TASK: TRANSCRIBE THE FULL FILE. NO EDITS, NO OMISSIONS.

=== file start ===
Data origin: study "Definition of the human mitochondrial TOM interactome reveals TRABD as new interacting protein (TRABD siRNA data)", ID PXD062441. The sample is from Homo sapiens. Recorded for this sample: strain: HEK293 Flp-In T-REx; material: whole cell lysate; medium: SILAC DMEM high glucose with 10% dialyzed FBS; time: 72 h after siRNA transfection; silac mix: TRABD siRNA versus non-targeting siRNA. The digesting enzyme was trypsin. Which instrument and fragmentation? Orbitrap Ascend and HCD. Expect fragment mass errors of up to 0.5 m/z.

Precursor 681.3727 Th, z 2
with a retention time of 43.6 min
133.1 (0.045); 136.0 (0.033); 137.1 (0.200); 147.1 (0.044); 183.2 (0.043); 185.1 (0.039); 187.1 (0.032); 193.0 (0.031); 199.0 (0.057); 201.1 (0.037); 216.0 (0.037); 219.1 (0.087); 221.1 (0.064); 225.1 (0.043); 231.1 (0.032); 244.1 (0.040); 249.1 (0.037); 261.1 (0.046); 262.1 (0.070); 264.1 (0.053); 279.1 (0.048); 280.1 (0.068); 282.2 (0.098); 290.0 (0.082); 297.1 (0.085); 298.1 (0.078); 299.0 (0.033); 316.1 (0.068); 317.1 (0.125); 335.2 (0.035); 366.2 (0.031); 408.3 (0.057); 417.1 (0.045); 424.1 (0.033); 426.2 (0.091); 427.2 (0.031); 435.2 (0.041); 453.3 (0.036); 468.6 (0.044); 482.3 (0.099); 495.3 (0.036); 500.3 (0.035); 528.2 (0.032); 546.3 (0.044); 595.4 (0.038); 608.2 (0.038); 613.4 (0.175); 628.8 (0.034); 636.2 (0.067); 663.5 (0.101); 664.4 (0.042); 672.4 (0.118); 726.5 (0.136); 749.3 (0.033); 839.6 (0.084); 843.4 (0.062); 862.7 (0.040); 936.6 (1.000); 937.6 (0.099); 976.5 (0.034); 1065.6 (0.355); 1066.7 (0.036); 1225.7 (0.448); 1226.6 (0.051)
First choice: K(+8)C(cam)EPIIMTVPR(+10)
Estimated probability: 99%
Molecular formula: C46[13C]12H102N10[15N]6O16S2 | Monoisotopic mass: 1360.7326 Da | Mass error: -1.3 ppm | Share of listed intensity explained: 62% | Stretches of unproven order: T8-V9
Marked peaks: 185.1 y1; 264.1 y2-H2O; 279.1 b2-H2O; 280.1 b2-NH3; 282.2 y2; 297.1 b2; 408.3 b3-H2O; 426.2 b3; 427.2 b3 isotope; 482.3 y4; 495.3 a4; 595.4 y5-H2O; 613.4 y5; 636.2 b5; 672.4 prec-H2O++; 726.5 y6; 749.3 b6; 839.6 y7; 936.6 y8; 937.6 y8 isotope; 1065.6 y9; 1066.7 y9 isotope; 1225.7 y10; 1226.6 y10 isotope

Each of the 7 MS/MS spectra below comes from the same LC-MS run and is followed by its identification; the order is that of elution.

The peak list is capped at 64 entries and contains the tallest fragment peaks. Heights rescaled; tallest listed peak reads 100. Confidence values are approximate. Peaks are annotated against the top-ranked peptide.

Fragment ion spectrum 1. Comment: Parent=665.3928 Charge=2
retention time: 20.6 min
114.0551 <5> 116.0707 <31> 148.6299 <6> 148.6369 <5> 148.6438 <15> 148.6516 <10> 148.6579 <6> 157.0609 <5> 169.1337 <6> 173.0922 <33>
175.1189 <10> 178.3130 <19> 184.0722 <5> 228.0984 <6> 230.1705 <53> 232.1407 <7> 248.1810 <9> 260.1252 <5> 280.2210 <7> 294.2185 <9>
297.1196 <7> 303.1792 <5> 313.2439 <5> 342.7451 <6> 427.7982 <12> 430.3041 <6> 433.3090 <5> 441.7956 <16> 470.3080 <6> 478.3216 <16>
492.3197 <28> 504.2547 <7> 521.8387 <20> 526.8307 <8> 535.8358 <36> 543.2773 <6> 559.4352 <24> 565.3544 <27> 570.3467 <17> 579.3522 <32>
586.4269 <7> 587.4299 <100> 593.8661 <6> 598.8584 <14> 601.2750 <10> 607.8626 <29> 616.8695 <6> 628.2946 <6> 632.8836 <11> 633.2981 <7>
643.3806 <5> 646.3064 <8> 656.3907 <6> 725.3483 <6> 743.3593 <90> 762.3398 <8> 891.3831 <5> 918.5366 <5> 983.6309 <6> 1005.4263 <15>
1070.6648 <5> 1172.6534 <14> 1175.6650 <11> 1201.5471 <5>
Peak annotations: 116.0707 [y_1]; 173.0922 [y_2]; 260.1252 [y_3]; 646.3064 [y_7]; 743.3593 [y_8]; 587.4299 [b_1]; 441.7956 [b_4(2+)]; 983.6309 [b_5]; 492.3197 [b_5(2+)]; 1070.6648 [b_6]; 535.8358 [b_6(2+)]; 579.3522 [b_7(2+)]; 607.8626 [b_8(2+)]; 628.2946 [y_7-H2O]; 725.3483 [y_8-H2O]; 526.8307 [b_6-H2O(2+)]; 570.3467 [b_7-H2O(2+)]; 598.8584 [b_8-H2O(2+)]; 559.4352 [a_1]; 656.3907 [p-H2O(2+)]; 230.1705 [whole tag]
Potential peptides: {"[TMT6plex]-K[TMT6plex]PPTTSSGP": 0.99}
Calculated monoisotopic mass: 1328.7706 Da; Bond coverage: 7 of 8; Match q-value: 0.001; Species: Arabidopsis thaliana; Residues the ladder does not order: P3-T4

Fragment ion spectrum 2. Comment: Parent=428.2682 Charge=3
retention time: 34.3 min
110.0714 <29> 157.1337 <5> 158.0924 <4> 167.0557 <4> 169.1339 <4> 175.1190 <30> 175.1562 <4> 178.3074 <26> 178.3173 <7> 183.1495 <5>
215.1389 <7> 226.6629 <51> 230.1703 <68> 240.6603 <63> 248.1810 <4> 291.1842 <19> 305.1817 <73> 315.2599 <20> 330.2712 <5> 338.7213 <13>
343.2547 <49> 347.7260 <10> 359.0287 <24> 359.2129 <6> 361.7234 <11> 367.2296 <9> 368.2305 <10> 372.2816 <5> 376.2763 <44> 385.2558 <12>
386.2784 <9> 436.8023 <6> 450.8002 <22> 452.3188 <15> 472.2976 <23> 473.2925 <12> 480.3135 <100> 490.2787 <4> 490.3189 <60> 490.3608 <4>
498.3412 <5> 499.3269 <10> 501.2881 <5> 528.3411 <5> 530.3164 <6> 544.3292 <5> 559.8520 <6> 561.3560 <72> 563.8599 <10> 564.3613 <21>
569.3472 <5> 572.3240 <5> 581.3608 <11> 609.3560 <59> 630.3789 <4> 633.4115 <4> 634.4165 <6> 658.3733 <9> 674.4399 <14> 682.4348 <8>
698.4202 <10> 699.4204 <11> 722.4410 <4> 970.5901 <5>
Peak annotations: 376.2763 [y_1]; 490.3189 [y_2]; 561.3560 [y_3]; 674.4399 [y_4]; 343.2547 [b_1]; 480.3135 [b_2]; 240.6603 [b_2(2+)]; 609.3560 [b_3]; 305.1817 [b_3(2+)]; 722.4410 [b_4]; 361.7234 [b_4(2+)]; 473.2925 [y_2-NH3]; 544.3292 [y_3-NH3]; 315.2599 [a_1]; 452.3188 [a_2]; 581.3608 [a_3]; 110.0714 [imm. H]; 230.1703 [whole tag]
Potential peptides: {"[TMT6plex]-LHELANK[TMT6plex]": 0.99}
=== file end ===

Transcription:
Data origin: study "Definition of the human mitochondrial TOM interactome reveals TRABD as new interacting protein (TRABD siRNA data)", ID PXD062441. The sample is from Homo sapiens. Recorded for this sample: strain: HEK293 Flp-In T-REx; material: whole cell lysate; medium: SILAC DMEM high glucose with 10% dialyzed FBS; time: 72 h after siRNA transfection; silac mix: TRABD siRNA versus non-targeting siRNA. The digesting enzyme was trypsin. Which instrument and fragmentation? Orbitrap Ascend and HCD. Expect fragment mass errors of up to 0.5 m/z.

Precursor 681.3727 Th, z 2
with a retention time of 43.6 min
133.1 (0.045); 136.0 (0.033); 137.1 (0.200); 147.1 (0.044); 183.2 (0.043); 185.1 (0.039); 187.1 (0.032); 193.0 (0.031); 199.0 (0.057); 201.1 (0.037); 216.0 (0.037); 219.1 (0.087); 221.1 (0.064); 225.1 (0.043); 231.1 (0.032); 244.1 (0.040); 249.1 (0.037); 261.1 (0.046); 262.1 (0.070); 264.1 (0.053); 279.1 (0.048); 280.1 (0.068); 282.2 (0.098); 290.0 (0.082); 297.1 (0.085); 298.1 (0.078); 299.0 (0.033); 316.1 (0.068); 317.1 (0.125); 335.2 (0.035); 366.2 (0.031); 408.3 (0.057); 417.1 (0.045); 424.1 (0.033); 426.2 (0.091); 427.2 (0.031); 435.2 (0.041); 453.3 (0.036); 468.6 (0.044); 482.3 (0.099); 495.3 (0.036); 500.3 (0.035); 528.2 (0.032); 546.3 (0.044); 595.4 (0.038); 608.2 (0.038); 613.4 (0.175); 628.8 (0.034); 636.2 (0.067); 663.5 (0.101); 664.4 (0.042); 672.4 (0.118); 726.5 (0.136); 749.3 (0.033); 839.6 (0.084); 843.4 (0.062); 862.7 (0.040); 936.6 (1.000); 937.6 (0.099); 976.5 (0.034); 1065.6 (0.355); 1066.7 (0.036); 1225.7 (0.448); 1226.6 (0.051)
First choice: K(+8)C(cam)EPIIMTVPR(+10)
Estimated probability: 99%
Molecular formula: C46[13C]12H102N10[15N]6O16S2 | Monoisotopic mass: 1360.7326 Da | Mass error: -1.3 ppm | Share of listed intensity explained: 62% | Stretches of unproven order: T8-V9
Marked peaks: 185.1 y1; 264.1 y2-H2O; 279.1 b2-H2O; 280.1 b2-NH3; 282.2 y2; 297.1 b2; 408.3 b3-H2O; 426.2 b3; 427.2 b3 isotope; 482.3 y4; 495.3 a4; 595.4 y5-H2O; 613.4 y5; 636.2 b5; 672.4 prec-H2O++; 726.5 y6; 749.3 b6; 839.6 y7; 936.6 y8; 937.6 y8 isotope; 1065.6 y9; 1066.7 y9 isotope; 1225.7 y10; 1226.6 y10 isotope

Each of the 7 MS/MS spectra below comes from the same LC-MS run and is followed by its identification; the order is that of elution.

The peak list is capped at 64 entries and contains the tallest fragment peaks. Heights rescaled; tallest listed peak reads 100. Confidence values are approximate. Peaks are annotated against the top-ranked peptide.

Fragment ion spectrum 1. Comment: Parent=665.3928 Charge=2
retention time: 20.6 min
114.0551 <5> 116.0707 <31> 148.6299 <6> 148.6369 <5> 148.6438 <15> 148.6516 <10> 148.6579 <6> 157.0609 <5> 169.1337 <6> 173.0922 <33>
175.1189 <10> 178.3130 <19> 184.0722 <5> 228.0984 <6> 230.1705 <53> 232.1407 <7> 248.1810 <9> 260.1252 <5> 280.2210 <7> 294.2185 <9>
297.1196 <7> 303.1792 <5> 313.2439 <5> 342.7451 <6> 427.7982 <12> 430.3041 <6> 433.3090 <5> 441.7956 <16> 470.3080 <6> 478.3216 <16>
492.3197 <28> 504.2547 <7> 521.8387 <20> 526.8307 <8> 535.8358 <36> 543.2773 <6> 559.4352 <24> 565.3544 <27> 570.3467 <17> 579.3522 <32>
586.4269 <7> 587.4299 <100> 593.8661 <6> 598.8584 <14> 601.2750 <10> 607.8626 <29> 616.8695 <6> 628.2946 <6> 632.8836 <11> 633.2981 <7>
643.3806 <5> 646.3064 <8> 656.3907 <6> 725.3483 <6> 743.3593 <90> 762.3398 <8> 891.3831 <5> 918.5366 <5> 983.6309 <6> 1005.4263 <15>
1070.6648 <5> 1172.6534 <14> 1175.6650 <11> 1201.5471 <5>
Peak annotations: 116.0707 [y_1]; 173.0922 [y_2]; 260.1252 [y_3]; 646.3064 [y_7]; 743.3593 [y_8]; 587.4299 [b_1]; 441.7956 [b_4(2+)]; 983.6309 [b_5]; 492.3197 [b_5(2+)]; 1070.6648 [b_6]; 535.8358 [b_6(2+)]; 579.3522 [b_7(2+)]; 607.8626 [b_8(2+)]; 628.2946 [y_7-H2O]; 725.3483 [y_8-H2O]; 526.8307 [b_6-H2O(2+)]; 570.3467 [b_7-H2O(2+)]; 598.8584 [b_8-H2O(2+)]; 559.4352 [a_1]; 656.3907 [p-H2O(2+)]; 230.1705 [whole tag]
Potential peptides: {"[TMT6plex]-K[TMT6plex]PPTTSSGP": 0.99}
Calculated monoisotopic mass: 1328.7706 Da; Bond coverage: 7 of 8; Match q-value: 0.001; Species: Arabidopsis thaliana; Residues the ladder does not order: P3-T4

Fragment ion spectrum 2. Comment: Parent=428.2682 Charge=3
retention time: 34.3 min
110.0714 <29> 157.1337 <5> 158.0924 <4> 167.0557 <4> 169.1339 <4> 175.1190 <30> 175.1562 <4> 178.3074 <26> 178.3173 <7> 183.1495 <5>
215.1389 <7> 226.6629 <51> 230.1703 <68> 240.6603 <63> 248.1810 <4> 291.1842 <19> 305.1817 <73> 315.2599 <20> 330.2712 <5> 338.7213 <13>
343.2547 <49> 347.7260 <10> 359.0287 <24> 359.2129 <6> 361.7234 <11> 367.2296 <9> 368.2305 <10> 372.2816 <5> 376.2763 <44> 385.2558 <12>
386.2784 <9> 436.8023 <6> 450.8002 <22> 452.3188 <15> 472.2976 <23> 473.2925 <12> 480.3135 <100> 490.2787 <4> 490.3189 <60> 490.3608 <4>
498.3412 <5> 499.3269 <10> 501.2881 <5> 528.3411 <5> 530.3164 <6> 544.3292 <5> 559.8520 <6> 561.3560 <72> 563.8599 <10> 564.3613 <21>
569.3472 <5> 572.3240 <5> 581.3608 <11> 609.3560 <59> 630.3789 <4> 633.4115 <4> 634.4165 <6> 658.3733 <9> 674.4399 <14> 682.4348 <8>
698.4202 <10> 699.4204 <11> 722.4410 <4> 970.5901 <5>
Peak annotations: 376.2763 [y_1]; 490.3189 [y_2]; 561.3560 [y_3]; 674.4399 [y_4]; 343.2547 [b_1]; 480.3135 [b_2]; 240.6603 [b_2(2+)]; 609.3560 [b_3]; 305.1817 [b_3(2+)]; 722.4410 [b_4]; 361.7234 [b_4(2+)]; 473.2925 [y_2-NH3]; 544.3292 [y_3-NH3]; 315.2599 [a_1]; 452.3188 [a_2]; 581.3608 [a_3]; 110.0714 [imm. H]; 230.1703 [whole tag]
Potential peptides: {"[TMT6plex]-LHELANK[TMT6plex]": 0.99}